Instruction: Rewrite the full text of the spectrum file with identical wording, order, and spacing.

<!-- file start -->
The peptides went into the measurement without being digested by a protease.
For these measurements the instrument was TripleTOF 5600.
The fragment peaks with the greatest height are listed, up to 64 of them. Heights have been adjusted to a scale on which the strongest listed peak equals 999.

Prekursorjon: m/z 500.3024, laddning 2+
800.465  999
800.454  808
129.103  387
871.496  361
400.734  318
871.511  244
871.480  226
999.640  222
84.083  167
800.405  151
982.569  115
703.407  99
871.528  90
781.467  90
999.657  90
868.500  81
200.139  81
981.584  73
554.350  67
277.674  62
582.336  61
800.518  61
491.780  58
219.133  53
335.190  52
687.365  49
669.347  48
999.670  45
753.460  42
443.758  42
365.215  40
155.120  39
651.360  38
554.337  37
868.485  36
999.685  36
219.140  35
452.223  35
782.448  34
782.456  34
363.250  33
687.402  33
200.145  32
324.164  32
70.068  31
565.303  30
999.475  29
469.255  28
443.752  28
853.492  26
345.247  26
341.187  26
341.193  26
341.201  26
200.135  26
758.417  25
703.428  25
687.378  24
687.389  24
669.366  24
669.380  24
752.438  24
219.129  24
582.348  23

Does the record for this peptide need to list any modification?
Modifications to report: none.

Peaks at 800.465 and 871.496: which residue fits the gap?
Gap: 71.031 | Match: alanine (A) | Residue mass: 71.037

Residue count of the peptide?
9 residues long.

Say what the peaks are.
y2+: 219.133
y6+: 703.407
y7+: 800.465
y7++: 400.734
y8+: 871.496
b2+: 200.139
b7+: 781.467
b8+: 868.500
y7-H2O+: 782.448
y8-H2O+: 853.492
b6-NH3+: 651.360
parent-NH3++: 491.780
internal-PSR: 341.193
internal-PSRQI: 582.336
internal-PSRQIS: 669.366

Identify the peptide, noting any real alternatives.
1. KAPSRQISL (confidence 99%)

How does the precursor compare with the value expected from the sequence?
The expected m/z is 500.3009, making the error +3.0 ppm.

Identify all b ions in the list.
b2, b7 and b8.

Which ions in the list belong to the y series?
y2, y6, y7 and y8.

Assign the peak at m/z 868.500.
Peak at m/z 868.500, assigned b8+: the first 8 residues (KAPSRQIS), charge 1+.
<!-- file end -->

The peptides went into the measurement without being digested by a protease.
For these measurements the instrument was TripleTOF 5600.
The fragment peaks with the greatest height are listed, up to 64 of them. Heights have been adjusted to a scale on which the strongest listed peak equals 999.

Prekursorjon: m/z 500.3024, laddning 2+
800.465  999
800.454  808
129.103  387
871.496  361
400.734  318
871.511  244
871.480  226
999.640  222
84.083  167
800.405  151
982.569  115
703.407  99
871.528  90
781.467  90
999.657  90
868.500  81
200.139  81
981.584  73
554.350  67
277.674  62
582.336  61
800.518  61
491.780  58
219.133  53
335.190  52
687.365  49
669.347  48
999.670  45
753.460  42
443.758  42
365.215  40
155.120  39
651.360  38
554.337  37
868.485  36
999.685  36
219.140  35
452.223  35
782.448  34
782.456  34
363.250  33
687.402  33
200.145  32
324.164  32
70.068  31
565.303  30
999.475  29
469.255  28
443.752  28
853.492  26
345.247  26
341.187  26
341.193  26
341.201  26
200.135  26
758.417  25
703.428  25
687.378  24
687.389  24
669.366  24
669.380  24
752.438  24
219.129  24
582.348  23

Does the record for this peptide need to list any modification?
Modifications to report: none.

Peaks at 800.465 and 871.496: which residue fits the gap?
Gap: 71.031 | Match: alanine (A) | Residue mass: 71.037

Residue count of the peptide?
9 residues long.

Say what the peaks are.
y2+: 219.133
y6+: 703.407
y7+: 800.465
y7++: 400.734
y8+: 871.496
b2+: 200.139
b7+: 781.467
b8+: 868.500
y7-H2O+: 782.448
y8-H2O+: 853.492
b6-NH3+: 651.360
parent-NH3++: 491.780
internal-PSR: 341.193
internal-PSRQI: 582.336
internal-PSRQIS: 669.366

Identify the peptide, noting any real alternatives.
1. KAPSRQISL (confidence 99%)

How does the precursor compare with the value expected from the sequence?
The expected m/z is 500.3009, making the error +3.0 ppm.

Identify all b ions in the list.
b2, b7 and b8.

Which ions in the list belong to the y series?
y2, y6, y7 and y8.

Assign the peak at m/z 868.500.
Peak at m/z 868.500, assigned b8+: the first 8 residues (KAPSRQIS), charge 1+.